Municipal Program Administrator
This role ensures the best interests of the municipality are protected.
The administrator role may include working with municipal planning, financial, engineering, and legal departments to ensure the program design complies with municipal policies, protocols, and directives.
A Program Coordinator would typically report directly to the Municipal Program Administrator. This role can be taken on within or outside of the municipality. The Program Coordinator role is pivotal, with two major responsibilities: outreach to encourage program participation and oversight to ensure program goals are achieved. In a large municipality expecting broader participation, those responsibilities could potentially be split into two roles.
The Program Coordinator is the primary liaison with homeowners. They work with the municipality to pre-screen candidate houses, promote the program throughout the municipality and invite homeowners to join the program. They also help shepherd the homeowner through the program. This may begin with a financial eligibility test, followed by ensuring eligible homeowners are assigned an Energy Advisor through a participating service organization, and a DER Project Manager where appropriate.
The Program Coordinator may also be responsible for additional training and onboarding for the various roles in the project.
A Project Manager role may be needed to help ensure retrofit projects in the program are completed and that retrofits achieve intended outcomes, including homeowner energy savings. Without retrofit oversight from the Project Manager, there is a risk that specific conservation measures will be overlooked or avoided due to a lack of understanding among homeowners and involved contractors. The Project Manager must collaborate with homeowners, energy advisors and local trades to define the scope and cost effectiveness of the project.
The Project Manager also ensures the work leading to energy reductions is eligible under PACE financing and/or other supporting incentive programs available to homeowners. This role can assist the homeowner to arrange contractor estimates/quotes, to determine ROI, to interpret quotes, or to schedule trades. Typical homeowners may not have the time or knowledge to be able to do this on their own.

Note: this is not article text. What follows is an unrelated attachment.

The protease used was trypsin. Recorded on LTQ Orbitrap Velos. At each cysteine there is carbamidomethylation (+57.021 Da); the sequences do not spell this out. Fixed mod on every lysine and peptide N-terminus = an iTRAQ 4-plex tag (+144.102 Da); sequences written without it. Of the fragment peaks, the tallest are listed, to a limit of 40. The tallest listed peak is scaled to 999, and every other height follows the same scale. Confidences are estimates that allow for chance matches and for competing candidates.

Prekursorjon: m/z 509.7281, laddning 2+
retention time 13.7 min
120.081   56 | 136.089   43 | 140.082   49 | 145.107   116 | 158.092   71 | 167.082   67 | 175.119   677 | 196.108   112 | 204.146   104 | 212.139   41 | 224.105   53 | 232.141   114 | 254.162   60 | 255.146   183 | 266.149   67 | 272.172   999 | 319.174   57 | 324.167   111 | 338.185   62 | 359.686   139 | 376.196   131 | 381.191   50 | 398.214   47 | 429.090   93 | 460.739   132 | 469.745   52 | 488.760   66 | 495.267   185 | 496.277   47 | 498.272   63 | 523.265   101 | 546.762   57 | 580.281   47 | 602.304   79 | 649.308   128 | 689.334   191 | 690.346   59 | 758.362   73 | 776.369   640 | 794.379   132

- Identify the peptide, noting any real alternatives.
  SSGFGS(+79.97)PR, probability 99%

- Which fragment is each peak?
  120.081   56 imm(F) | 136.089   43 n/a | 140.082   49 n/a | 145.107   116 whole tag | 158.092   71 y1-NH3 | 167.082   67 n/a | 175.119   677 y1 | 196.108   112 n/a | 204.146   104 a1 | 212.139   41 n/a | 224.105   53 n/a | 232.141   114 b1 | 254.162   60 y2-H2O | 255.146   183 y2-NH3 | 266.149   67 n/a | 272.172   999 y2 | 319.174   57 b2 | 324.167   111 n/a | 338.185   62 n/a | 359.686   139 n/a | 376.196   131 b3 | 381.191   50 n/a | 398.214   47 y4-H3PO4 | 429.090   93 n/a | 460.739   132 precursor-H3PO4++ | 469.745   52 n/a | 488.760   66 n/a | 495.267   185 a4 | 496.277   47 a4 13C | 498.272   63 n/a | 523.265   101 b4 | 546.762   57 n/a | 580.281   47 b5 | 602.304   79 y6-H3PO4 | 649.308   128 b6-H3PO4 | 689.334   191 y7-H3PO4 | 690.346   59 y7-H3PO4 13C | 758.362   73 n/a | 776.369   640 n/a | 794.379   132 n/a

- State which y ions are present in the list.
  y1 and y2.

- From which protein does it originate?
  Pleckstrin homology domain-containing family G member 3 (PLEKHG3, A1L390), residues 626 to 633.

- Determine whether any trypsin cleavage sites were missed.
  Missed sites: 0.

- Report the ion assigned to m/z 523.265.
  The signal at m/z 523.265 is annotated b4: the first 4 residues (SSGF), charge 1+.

The Homeowner has the responsibility to ensure that they are eligible for financing. Once finances are confirmed, homeowners are matched with an Energy Advisor who will carry out an assessment of the home. There is an educational process that should be delivered to the homeowner by the Project Manager, helping the homeowner understand the project, their responsibilities, obligations, and what they can expect from the program.
Energy Advisor (“EA”) and Service Organization
The Energy Advisor and Service Organization report to the homeowner as per NRCan policies. They also work with the Project Manager to develop the phased DER or NZEr plan for each homeowner. Clean Foundation and other Service Organizations have in-house expertise on costing for renovations, return on investments, and creating work orders for energy conservation measures. Energy Advisors must be part of a collaborative upgrade process, lending their skill set to both Homeowners and the Program Manager.
Each contractor entering the program should enroll in the program’s vetting process. The vetting process should outline the workmanship standards, safety responsibilities, goals for the program, billing processes, etc.
Contractors will work directly with the Project Manager. The Project Manager works directly with the Homeowner to plan and provide proscribed upgrade solutions tailored to the home. The Project Manager helps the Homeowners make the best decisions based on their needs, program goals and financing limitations.